Prices of top Bordeaux such as Chateau Lafite-Rothschild and Chateau Petrus may drop further at Hong Kong sales this month as demand declines on concern about economic weakness and financial-market volatility.
Auctions by Acker, Merrall & Condit, Sotheby’s (BID) and Zachys leading up to Chinese New Year celebrations could fetch more than $23 million, based on the auction houses’ top estimates. Still, this is about 33 percent below the combined $34.59 million total fetched by the same three events in January 2011.
The Liv-ex Fine Wine 100 Index fell 15 percent last year, as first-half price gains for Bordeaux were followed by declines in the latter part of 2011. Demand from Chinese buyers also started to move away from Bordeaux first growths to rarer Burgundies and second-growth Medocs.
“It used to be that top-end first growths would fly out the door at any price point,” said Rufus Beazley, head representative for Berry Brothers & Rudd’s Shanghai office. “We are seeing a lot of diversification into second growths and other grands crus wines that are being bought for drinking instead and less speculative punting on first growths.”
Acker’s sale on Jan. 13 and Jan. 14 features two cases of 1985 Romanee-Conti Domaine de la Romanee-Conti, Burgundy’s premier wine made from a vineyard measuring just 4.3 acres (1.75 hectares). Each case carries an upper estimate of HK$1.6 million ($200,000), as well as a case of DRC 1990 with a similar price. Six bottles of the 2005 are estimated at as much as HK$800,000.
Bordeaux on sale includes six-magnum lots of 1989 and 1990 Petrus, each estimated to fetch as much as HK$480,000, as well as a case of Chateau Haut-Brion 1961 at as much as HK$280,000 and six magnums of Chateau Lafite-Rothschild 2000 at HK$240,000.
The oldest bottle in the Acker sale is a double magnum of 1870 Lafite, harvested during the Franco-Prussian war and kept at the Chateau until sold in 2003 and shipped to the U.S. While Acker makes no price prediction for the lot, Fine & Rare Wines in London has a single bottle of Lafite 1870 listed at 10,500 pounds ($16,200), implying a value for the double magnum of about $65,000 plus any rarity premium.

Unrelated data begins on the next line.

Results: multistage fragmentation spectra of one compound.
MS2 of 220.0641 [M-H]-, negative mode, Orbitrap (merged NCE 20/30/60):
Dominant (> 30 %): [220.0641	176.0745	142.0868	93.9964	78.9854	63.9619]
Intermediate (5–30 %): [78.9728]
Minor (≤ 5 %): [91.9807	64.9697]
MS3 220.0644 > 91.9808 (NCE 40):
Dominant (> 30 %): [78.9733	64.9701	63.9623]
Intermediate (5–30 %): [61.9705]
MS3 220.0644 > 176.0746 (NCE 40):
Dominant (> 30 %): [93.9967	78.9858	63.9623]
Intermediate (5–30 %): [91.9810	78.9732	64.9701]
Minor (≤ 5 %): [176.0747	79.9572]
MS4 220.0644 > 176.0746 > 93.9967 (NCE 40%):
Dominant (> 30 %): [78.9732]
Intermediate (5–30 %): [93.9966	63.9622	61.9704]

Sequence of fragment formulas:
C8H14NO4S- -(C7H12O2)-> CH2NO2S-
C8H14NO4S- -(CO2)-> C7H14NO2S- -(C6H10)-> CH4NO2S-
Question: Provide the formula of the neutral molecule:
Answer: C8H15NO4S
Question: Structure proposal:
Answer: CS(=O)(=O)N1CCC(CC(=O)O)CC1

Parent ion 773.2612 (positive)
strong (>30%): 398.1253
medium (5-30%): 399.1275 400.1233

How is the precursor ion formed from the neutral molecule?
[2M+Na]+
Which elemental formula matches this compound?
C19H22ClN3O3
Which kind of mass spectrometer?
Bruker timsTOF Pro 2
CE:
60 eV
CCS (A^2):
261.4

Hong Kong has established itself as global auction leader since abolishing wine duties in 2008. Last year, $198 million of wine was sold by the four biggest auctioneers in the city, more than double the $92 million they sold in New York, the second- largest center, according to Bloomberg News calculations.
Robert Sleigh, senior director and head of wine for Asia at Sotheby’s in Hong Kong, says Asian buyers have become more sophisticated.
“In 2009 and 2010 there was a very frenzied asset grab situation,” Sleigh said. “Now people are more choosy about what they buy and how much they will pay.”
After last year’s price declines, there is evidence of a revival in demand for marquee Bordeaux wines.
“Early signs are that it’s looking a little bit healthier this month than at the end of last year,” said Jack Hibberd, of the London-based Liv-ex wine market. “We’ve seen a bit more first-growth trade.”
The Sotheby’s sale on Jan. 14 starts with offerings of multiple Bordeaux vintages from the past 15 years, including flagship years from producers such as Lafite, Chateau Latour, Chateau Mouton-Rothschild, Chateau Margaux and Haut-Brion. Of those, the Lafite 1996 and 2005 carry the top estimates at as much as HK$140,000 a case.
The auction also includes single bottles of Romanee-Conti 1965 and 1978 with top estimates of HK$50,000 and HK$65,000 respectively.
Zachys held its first Hong Kong sale of the year on Jan. 7, with wine sold totaling HK$34.62 million including a buyer’s premium. While 97 percent of lots sold and about 250 buyers attended the event, the top 10 lots fetched less than their upper estimates, according to results published on its website.
Two lots of 24 half-bottles of Lafite 1982 sold for HK$207,400 each, while a case of Chateau Ausone 2000 from Saint- Emilion fetched HK$79,300, all below their estimated range. Eight bottles of Chateau Lafleur 1982 fetched HK$219,600 and a case of Petrus 1995 sold for HK$146,400, both within estimates.
Jeannie Cho Lee, a Hong Kong-based Master of Wine, says the global slowdown will lead to more price cuts. “Given the uncertain financial markets and news of large bonus cuts and layoffs, I assume this will continue for the first half,” she said. “The first quarter of 2012 will be a time to buy wines at more sensible prices, i.e. at 2010 prices.”
Still, prices for top Burgundies such as DRC and Leroy will hold strong, she says. “The interest in this category began just last year and given the scarce supply, this is likely to continue.”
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